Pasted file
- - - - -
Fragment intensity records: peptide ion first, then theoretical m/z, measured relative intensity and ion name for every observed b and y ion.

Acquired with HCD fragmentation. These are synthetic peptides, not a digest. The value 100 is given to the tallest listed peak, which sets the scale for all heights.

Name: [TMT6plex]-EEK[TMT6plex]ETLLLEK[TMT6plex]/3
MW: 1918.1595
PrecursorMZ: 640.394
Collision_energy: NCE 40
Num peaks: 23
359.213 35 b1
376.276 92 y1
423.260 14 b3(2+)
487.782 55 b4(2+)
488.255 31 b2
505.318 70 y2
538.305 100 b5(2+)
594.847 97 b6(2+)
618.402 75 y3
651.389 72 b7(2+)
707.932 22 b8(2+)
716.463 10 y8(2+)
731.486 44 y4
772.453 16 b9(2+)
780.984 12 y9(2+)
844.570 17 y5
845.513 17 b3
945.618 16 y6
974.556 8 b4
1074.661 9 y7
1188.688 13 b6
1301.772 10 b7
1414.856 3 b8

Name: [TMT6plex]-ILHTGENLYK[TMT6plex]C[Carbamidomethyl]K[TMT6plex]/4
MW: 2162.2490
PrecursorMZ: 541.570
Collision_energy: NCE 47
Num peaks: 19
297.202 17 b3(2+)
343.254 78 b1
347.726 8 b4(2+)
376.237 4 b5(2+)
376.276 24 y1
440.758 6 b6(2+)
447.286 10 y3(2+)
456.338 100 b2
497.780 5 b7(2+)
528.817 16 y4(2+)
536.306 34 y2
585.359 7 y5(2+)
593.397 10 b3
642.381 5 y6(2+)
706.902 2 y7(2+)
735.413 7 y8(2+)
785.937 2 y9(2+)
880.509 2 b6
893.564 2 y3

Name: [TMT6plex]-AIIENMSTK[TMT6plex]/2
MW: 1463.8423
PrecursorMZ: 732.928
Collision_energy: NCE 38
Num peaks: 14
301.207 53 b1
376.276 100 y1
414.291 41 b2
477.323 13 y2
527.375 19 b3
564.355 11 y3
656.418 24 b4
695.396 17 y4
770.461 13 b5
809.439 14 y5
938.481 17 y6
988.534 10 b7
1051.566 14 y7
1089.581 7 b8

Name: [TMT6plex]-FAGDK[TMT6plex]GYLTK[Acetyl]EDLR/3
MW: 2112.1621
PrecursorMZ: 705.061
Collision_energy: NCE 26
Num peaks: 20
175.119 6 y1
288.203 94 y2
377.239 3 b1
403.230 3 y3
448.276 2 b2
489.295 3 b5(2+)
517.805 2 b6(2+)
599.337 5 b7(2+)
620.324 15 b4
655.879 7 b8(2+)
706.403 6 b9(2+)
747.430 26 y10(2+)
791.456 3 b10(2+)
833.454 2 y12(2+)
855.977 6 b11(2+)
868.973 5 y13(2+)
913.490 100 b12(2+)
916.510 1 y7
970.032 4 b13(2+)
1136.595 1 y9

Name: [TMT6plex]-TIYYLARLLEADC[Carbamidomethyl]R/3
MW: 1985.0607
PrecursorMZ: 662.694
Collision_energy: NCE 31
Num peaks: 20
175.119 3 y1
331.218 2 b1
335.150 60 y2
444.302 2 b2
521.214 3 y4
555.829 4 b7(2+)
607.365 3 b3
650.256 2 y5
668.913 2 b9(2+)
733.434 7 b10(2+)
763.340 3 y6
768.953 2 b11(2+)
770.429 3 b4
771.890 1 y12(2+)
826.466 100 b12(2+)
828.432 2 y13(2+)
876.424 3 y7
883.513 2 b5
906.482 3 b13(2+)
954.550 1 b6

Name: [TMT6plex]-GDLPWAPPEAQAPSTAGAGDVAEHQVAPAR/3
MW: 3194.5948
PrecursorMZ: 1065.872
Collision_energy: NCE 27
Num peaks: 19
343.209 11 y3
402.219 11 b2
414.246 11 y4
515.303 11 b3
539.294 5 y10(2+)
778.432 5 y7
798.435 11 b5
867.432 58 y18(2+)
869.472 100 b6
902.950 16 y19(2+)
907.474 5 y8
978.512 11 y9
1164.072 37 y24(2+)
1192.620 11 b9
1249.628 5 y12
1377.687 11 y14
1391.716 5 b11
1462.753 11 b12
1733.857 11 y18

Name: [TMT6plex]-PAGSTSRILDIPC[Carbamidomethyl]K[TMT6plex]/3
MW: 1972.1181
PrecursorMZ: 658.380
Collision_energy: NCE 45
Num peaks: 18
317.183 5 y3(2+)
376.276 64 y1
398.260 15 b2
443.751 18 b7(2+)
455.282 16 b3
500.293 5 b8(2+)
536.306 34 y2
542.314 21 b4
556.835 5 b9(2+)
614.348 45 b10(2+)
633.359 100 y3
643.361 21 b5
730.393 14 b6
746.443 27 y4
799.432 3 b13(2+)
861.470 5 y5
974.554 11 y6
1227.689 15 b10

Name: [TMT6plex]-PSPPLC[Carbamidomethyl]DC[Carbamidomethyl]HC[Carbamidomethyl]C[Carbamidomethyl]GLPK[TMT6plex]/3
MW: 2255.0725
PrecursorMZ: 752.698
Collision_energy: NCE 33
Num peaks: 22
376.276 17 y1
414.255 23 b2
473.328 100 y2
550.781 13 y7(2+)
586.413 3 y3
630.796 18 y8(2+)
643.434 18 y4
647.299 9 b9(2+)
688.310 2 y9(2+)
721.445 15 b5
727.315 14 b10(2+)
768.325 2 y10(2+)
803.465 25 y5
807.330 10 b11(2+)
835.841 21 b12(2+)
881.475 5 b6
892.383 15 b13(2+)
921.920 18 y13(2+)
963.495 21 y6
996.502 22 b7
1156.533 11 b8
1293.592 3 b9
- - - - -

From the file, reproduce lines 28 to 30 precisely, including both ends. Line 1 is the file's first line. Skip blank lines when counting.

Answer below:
1188.688 13 b6
1301.772 10 b7
1414.856 3 b8